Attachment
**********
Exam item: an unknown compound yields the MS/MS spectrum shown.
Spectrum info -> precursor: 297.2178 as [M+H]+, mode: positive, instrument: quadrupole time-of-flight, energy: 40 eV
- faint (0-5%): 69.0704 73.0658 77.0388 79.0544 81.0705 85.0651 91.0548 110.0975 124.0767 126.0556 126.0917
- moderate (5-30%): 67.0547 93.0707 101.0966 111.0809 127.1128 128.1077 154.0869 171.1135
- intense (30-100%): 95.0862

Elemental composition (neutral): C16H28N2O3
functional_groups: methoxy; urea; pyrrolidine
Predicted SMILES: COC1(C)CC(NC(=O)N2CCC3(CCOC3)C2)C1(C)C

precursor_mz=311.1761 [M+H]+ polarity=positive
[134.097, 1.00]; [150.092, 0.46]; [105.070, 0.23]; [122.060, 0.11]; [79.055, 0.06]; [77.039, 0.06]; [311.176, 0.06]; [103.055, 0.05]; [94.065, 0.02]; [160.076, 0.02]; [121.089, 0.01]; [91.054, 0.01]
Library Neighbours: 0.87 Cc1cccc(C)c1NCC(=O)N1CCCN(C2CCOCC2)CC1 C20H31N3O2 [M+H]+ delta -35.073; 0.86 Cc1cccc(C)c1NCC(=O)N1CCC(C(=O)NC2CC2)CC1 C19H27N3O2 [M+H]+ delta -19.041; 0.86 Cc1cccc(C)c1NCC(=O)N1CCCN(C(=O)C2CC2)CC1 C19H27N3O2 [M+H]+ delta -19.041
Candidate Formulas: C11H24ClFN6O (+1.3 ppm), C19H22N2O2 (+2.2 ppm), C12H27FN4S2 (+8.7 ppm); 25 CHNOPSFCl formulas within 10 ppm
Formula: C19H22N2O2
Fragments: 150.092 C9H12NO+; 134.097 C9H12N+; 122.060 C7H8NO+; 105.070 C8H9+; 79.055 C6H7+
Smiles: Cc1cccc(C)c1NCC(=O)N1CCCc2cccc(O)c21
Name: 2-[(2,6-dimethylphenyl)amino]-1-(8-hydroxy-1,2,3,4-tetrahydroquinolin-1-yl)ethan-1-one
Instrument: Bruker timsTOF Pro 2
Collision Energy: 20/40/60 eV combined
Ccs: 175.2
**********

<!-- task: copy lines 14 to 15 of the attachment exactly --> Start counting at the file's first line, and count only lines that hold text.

Fragments: 150.092 C9H12NO+; 134.097 C9H12N+; 122.060 C7H8NO+; 105.070 C8H9+; 79.055 C6H7+
Smiles: Cc1cccc(C)c1NCC(=O)N1CCCc2cccc(O)c21